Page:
Time is right for integrated schools
Time after time in opinion polls the public has given overwhelming support for our children to be educated together. In the latest Lucid Talk poll those in favour of children of all denominations sharing the same classroom stands at a massive 70%.
Tellingly, this figure represents almost identical proportions of Catholics and Protestants. On any other issue this would be accepted as the will of the people and politicians would act accordingly.
But, unfortunately, that is not the case when it comes to educating our children. Integrated education is a phrase that is barely uttered at Stormont. Instead there is suggestions of schools sharing facilities on an occasional basis.
That is a mere nod towards acknowledging that we simply cannot afford – financially or morally – to keep our children apart during their crucial formative years. It is no substitute for what really needs to happen.
Indeed it is unhelpful. It gives the impression of ushering in change without actually changing the status quo one iota. The one ray of hope comes in the area plans for post-primary schools published earlier this week which said that integrated schools would be allowed to grow through the removal of the cap on pupil numbers. That shows that someone is listening to the pleas of parents and accepting the reality of what needs to be done.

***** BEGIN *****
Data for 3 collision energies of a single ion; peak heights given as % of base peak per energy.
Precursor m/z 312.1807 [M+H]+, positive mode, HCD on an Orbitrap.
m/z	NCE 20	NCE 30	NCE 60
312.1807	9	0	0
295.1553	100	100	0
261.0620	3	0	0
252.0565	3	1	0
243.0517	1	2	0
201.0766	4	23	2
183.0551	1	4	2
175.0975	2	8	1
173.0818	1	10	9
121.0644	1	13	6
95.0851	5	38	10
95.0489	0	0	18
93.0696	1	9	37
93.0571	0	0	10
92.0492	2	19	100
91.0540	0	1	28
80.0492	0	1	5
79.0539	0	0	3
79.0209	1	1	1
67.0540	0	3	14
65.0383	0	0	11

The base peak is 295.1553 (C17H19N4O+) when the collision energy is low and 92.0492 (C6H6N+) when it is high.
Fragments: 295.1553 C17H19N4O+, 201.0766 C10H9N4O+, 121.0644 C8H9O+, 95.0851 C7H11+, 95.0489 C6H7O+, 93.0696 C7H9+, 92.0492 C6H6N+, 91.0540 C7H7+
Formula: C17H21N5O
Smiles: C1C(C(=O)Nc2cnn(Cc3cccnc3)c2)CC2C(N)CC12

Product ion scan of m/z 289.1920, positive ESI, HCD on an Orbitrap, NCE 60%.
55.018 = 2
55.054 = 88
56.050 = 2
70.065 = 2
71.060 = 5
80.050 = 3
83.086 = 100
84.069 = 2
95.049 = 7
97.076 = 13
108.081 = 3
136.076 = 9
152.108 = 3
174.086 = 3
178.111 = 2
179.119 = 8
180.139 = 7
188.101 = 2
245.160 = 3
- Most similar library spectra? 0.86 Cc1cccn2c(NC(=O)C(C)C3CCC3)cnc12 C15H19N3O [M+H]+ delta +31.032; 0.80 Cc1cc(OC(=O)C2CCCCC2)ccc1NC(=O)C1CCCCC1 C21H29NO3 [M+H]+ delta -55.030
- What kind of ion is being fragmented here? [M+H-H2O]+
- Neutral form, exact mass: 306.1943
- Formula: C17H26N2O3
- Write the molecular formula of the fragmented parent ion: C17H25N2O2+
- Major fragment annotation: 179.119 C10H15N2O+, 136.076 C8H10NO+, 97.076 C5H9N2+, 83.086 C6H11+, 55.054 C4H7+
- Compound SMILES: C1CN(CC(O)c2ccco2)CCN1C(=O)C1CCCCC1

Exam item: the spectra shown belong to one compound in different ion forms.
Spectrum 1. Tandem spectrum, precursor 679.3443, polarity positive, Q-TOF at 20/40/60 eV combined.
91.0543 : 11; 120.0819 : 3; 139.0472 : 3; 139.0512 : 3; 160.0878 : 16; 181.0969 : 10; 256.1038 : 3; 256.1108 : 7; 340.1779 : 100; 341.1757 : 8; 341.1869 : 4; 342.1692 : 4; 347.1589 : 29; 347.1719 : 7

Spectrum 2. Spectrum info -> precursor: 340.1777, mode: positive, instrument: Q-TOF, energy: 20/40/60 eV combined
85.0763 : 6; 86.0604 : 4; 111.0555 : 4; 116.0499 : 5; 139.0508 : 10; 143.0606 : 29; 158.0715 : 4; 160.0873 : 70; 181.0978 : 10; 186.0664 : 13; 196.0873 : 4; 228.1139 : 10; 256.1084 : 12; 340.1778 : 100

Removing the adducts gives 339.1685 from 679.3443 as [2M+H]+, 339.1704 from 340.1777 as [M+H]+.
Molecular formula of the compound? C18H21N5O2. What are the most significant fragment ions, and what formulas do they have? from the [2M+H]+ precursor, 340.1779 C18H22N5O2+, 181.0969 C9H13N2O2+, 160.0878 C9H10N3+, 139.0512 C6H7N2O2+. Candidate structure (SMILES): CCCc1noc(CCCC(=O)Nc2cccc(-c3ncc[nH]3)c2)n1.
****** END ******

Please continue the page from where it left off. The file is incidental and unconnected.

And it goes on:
This newspaper is not naive enough to believe that even if the Education Minister advocated moving to a single school system tomorrow that anything would happen in the short term. The growth of the integrated sector has been painfully slow and as the Lucid Talk poll also shows, there are areas of resistance among parents to such a move, particularly in the west of the province.
Add in the vested interests within the existing system and any change, even with the strongest encouragement, will be slow. Integrated schools, like every other school, will have to prove their value as institutions of education.
Bringing children together is a totally separate issue from providing them with first class teaching. And there needs to be guarantees that pupils' religious and cultural ethos will be observed. While the ultimate aim is to break down divisions in society through allowing pupils to mature together, that is not at the expense of any erosion of their faiths or heritage.
The case for a single education system is compelling. The vast majority of parents want it, the cost of maintaining two separate systems is prohibitive in the current financial climate, the need to create a society in which people share the same broad vision for the future is as urgent as ever it was. We cannot do that when our children don't even know each other or meet each other until they go to further education or start work. Church leaders, politicians and all opinion formers should join in the chorus for change and make sure it happens.